Cover by Edward Loper, Steven Bird, Ewan Klein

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Exercises

  1. ○ Can you come up with grammatical sentences that probably have never been uttered before? (Take turns with a partner.) What does this tell you about human language?

  2. ○ Recall Strunk and White’s prohibition against using a sentence-initial however to mean “although.” Do a web search for however used at the start of the sentence. How widely used is this construction?

  3. ○ Consider the sentence Kim arrived or Dana left and everyone cheered. Write down the parenthesized forms to show the relative scope of and and or. Generate tree structures corresponding to both of these interpretations.

  4. ○ The Tree class implements a variety of other useful methods. See the Tree help documentation for more details (i.e., import the Tree class and then type help(Tree)).

  5. ○ In this exercise you will manually construct some parse trees.

    1. Write code to produce two trees, one for each reading of the phrase old men and women.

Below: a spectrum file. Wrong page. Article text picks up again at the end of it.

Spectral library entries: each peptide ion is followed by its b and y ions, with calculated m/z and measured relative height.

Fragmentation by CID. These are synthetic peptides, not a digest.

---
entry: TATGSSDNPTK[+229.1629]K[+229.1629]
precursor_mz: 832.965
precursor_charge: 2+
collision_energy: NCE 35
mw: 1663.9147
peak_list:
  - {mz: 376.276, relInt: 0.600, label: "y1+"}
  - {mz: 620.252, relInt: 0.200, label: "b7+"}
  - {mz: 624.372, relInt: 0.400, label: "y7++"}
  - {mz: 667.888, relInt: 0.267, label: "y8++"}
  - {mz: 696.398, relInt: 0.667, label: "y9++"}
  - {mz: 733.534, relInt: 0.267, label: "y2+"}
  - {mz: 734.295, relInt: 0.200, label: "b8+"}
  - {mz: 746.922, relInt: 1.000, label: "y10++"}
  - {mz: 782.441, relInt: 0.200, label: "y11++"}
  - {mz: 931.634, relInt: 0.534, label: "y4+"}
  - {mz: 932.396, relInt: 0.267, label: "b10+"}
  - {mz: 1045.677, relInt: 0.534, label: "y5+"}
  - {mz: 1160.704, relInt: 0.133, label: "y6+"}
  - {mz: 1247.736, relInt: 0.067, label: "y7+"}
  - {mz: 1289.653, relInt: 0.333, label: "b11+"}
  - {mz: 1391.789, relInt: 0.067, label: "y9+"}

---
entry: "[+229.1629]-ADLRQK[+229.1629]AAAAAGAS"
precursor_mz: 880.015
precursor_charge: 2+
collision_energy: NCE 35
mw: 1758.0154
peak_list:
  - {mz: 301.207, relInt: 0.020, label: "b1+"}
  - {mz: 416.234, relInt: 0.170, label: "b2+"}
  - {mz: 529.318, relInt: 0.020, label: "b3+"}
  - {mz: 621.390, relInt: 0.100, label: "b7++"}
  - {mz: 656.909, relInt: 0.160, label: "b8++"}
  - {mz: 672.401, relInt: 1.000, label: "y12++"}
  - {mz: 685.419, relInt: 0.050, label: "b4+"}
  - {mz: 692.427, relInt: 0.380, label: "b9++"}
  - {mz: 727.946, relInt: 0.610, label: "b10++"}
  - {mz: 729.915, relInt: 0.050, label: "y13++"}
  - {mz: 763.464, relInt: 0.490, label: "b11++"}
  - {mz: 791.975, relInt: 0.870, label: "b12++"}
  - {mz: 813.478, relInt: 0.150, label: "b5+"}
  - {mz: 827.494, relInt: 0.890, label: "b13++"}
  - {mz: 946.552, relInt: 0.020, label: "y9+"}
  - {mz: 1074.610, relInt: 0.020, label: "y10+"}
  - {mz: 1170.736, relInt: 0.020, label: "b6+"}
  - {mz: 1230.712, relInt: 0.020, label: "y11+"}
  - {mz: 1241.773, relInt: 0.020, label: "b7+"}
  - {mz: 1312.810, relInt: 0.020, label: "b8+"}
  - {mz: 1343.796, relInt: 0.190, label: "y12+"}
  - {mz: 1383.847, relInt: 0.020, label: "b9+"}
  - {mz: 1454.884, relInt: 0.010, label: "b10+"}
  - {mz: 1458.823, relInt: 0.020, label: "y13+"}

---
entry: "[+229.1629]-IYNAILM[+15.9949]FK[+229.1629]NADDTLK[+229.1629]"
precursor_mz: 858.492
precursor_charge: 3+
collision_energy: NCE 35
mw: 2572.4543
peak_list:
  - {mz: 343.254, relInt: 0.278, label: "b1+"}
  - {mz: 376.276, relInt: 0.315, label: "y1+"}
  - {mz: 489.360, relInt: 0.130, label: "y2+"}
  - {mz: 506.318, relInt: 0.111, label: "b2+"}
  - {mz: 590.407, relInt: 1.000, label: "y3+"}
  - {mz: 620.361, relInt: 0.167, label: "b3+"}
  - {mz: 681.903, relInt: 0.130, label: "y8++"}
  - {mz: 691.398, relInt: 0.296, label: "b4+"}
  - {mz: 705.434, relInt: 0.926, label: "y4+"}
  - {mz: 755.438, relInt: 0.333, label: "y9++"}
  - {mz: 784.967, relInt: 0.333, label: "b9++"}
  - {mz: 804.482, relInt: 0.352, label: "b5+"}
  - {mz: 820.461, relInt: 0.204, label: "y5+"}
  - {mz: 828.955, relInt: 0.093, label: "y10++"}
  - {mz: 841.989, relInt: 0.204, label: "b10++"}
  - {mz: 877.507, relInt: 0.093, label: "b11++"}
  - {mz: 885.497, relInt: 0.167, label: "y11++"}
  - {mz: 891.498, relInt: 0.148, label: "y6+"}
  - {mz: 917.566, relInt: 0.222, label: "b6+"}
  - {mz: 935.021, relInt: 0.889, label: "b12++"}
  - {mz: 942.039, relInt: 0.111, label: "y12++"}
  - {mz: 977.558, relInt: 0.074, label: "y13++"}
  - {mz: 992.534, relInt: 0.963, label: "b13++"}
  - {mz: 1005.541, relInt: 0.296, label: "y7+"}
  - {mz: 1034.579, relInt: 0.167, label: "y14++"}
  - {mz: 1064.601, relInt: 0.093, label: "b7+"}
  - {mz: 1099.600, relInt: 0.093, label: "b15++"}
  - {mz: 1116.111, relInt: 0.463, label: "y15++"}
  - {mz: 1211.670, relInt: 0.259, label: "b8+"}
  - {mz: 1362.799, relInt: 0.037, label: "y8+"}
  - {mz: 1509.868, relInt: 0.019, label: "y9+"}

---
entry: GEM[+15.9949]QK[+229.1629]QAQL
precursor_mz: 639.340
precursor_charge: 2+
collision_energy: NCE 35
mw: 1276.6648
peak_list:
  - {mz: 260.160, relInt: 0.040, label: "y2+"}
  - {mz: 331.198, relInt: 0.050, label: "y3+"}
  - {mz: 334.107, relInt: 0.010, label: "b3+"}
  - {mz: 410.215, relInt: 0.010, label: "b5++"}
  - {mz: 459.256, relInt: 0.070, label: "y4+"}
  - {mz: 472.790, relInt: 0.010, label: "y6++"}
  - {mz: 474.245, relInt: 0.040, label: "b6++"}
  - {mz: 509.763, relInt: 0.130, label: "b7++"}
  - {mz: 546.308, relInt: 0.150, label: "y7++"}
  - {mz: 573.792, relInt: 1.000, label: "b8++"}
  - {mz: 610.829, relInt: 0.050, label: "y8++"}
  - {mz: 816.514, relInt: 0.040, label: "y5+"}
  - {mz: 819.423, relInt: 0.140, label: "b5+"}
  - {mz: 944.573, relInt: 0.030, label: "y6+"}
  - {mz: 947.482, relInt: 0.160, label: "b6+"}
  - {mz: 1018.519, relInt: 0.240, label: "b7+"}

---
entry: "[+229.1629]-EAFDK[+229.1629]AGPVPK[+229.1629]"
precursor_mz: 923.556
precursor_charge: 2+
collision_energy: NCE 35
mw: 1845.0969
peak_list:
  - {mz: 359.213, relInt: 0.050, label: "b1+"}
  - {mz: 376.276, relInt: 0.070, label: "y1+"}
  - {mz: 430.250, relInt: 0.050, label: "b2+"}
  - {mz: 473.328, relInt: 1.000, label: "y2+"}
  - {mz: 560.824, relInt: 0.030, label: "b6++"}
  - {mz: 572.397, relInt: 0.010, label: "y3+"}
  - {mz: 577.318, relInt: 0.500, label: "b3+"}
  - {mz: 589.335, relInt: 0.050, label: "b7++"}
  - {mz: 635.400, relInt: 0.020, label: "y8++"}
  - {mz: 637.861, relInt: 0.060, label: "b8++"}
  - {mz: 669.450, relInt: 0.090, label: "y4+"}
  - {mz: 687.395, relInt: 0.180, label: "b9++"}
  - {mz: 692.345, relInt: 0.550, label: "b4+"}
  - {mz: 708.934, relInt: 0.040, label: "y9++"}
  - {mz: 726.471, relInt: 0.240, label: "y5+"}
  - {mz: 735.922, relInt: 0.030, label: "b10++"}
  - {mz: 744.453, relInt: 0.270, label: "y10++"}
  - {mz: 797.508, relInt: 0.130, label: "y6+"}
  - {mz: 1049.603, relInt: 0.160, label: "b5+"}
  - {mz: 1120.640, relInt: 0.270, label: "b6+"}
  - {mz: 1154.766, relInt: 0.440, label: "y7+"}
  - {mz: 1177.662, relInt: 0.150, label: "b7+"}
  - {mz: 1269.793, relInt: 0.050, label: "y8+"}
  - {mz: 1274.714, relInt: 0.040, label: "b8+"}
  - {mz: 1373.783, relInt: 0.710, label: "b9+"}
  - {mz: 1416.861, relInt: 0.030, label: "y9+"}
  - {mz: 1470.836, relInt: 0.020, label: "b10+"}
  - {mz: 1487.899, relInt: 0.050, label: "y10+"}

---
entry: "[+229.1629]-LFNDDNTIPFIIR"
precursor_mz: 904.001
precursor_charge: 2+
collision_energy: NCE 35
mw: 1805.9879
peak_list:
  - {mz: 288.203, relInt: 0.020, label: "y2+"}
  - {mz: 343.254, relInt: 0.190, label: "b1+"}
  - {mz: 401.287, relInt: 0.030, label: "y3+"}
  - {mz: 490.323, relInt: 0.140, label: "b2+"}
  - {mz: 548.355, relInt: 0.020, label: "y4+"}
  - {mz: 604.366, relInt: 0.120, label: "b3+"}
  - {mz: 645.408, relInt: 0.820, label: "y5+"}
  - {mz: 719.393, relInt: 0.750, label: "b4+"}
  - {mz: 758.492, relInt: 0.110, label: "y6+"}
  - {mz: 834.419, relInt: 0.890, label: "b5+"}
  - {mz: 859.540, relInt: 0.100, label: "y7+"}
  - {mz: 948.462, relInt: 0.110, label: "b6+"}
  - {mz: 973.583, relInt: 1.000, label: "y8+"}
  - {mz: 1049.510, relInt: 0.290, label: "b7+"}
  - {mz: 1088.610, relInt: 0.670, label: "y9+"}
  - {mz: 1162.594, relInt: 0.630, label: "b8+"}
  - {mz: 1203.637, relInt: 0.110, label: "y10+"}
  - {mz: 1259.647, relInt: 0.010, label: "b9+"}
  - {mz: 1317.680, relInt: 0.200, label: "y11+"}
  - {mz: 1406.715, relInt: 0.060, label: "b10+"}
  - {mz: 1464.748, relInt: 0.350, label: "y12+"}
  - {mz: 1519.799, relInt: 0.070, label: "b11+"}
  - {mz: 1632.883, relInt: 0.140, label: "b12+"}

2. Encode any of the trees presented in this chapter as a labeled bracketing, and use nltk.Tree() to check that it is well-formed. Now use draw() to display the tree.

    3. As in (a), draw a tree for The woman saw a man last Thursday.

  6. ○ Write a recursive function to traverse a tree and return the depth of the tree, such that a tree with a single node would have depth zero. (Hint: the depth of a subtree is the maximum depth of its children, plus one.)

  7. ○ Analyze the A.A. Milne sentence about Piglet, by underlining all of the sentences it contains then replacing these with S (e.g., the first sentence ...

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